The leaves have finally changed color here in autumnal Washington, yet a new season doesn’t necessarily equate to any variety in behavior among backers of the F136 extra engine. Despite losing multiple industry-driven and government-sanctioned competitions to power the F-35 Joint Strike Fighter, followed by clear opposition from two consecutive presidential administrations of opposing parties, the extra engine team persists. Like an ill wind, nothing will neutralize their campaign to foist an unwanted, unaffordable and frankly underperforming powerplant on warfighters and taxpayers alike, even when Pratt & Whitney’s F135 has met or exceeded all performance milestones from testing into production.
So, how has GE stayed “in season” despite these and other setbacks? By buying influence for wasteful earmarks. According to an October 20th story by Bloomberg’s Rachel Layne, GE spent roughly $8.2 million since mid-2009 to lobby for their extra engine, including massive print and radio ad campaigns designed to generate grassroots support where none would otherwise be found. In doing so, GE has promised far more than their engine can deliver in horsepower or U.S. jobs.
Increased air pressure of the heated variety is also expected from across the Atlantic, home to F136 partner Rolls-Royce. First the UK government paid a visit to the White House and to Congress to request the continuation of the F136. Then, in light of severe budgetary pressure, their Strategic Defense and Security Review (SDSR) called for a dramatic and surprising departure from the Short Take-Off / Vertical Landing F-35B to the F-35C Carrier Variant. While not in the SDSR, the door is apparently open for the UK to significantly reduce its planned buy of 138 F-35 aircraft. And while these latter developments should be good news for the U.S. Navy with regard to future Anglo-American aircraft carrier interoperability, it will not increase the number of holiday cards postmarked Derby, England.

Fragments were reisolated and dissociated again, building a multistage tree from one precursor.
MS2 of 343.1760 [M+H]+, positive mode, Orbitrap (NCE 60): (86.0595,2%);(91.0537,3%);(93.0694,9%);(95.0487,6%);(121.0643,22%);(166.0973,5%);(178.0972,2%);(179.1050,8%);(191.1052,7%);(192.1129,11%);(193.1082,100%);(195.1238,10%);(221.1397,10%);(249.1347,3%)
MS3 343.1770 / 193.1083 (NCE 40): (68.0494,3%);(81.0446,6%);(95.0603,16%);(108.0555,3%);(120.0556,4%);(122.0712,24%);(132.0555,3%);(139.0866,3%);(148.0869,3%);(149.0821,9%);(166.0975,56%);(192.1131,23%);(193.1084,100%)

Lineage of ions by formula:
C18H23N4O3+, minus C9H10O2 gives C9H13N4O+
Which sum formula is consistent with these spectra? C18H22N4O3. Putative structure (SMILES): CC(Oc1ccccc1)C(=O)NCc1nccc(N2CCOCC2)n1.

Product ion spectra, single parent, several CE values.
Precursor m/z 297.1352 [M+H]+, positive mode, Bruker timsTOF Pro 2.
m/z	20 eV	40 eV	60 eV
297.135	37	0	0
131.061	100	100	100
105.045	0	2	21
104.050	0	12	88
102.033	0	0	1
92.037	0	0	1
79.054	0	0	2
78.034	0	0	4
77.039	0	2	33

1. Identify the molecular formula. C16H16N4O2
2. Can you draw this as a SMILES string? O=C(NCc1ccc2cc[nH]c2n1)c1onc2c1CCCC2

As Flight International Defense Editor Craig Hoyle noted in his UK defense review analysis posted October 22, “Rolls-Royce will also suffer directly from the [SDSR] decision, with the US Marine Corps and potentially Italy now the only remaining buyers for the STOVL version, which features its lift fan technology. And it makes a continuation of its alternate F136 engine program for the Joint Strike Fighter with General Electric ever more important.”
Regardless of how you might feel about the UK’s parochial support for an engine they are increasingly unlikely to procure or the SDSR’s F-35 guidance, the combined Conservative-Liberal Democratic government at least has demonstrated once again bipartisanship exists and that extremely difficult decisions about national security priorities can be taken decisively. As members of the next Congress prepare to serve, they might pause and remember that fiscal conservatism is more than a bumper sticker pledge. It occasionally necessitates hard choices, ones that may not please K Street lobbyists or their domestic and foreign paymasters, who should embrace the cardinal business rule: the customer is always right. That’s what governing and serving the warfighter should be about, regardless of which way the wind blows.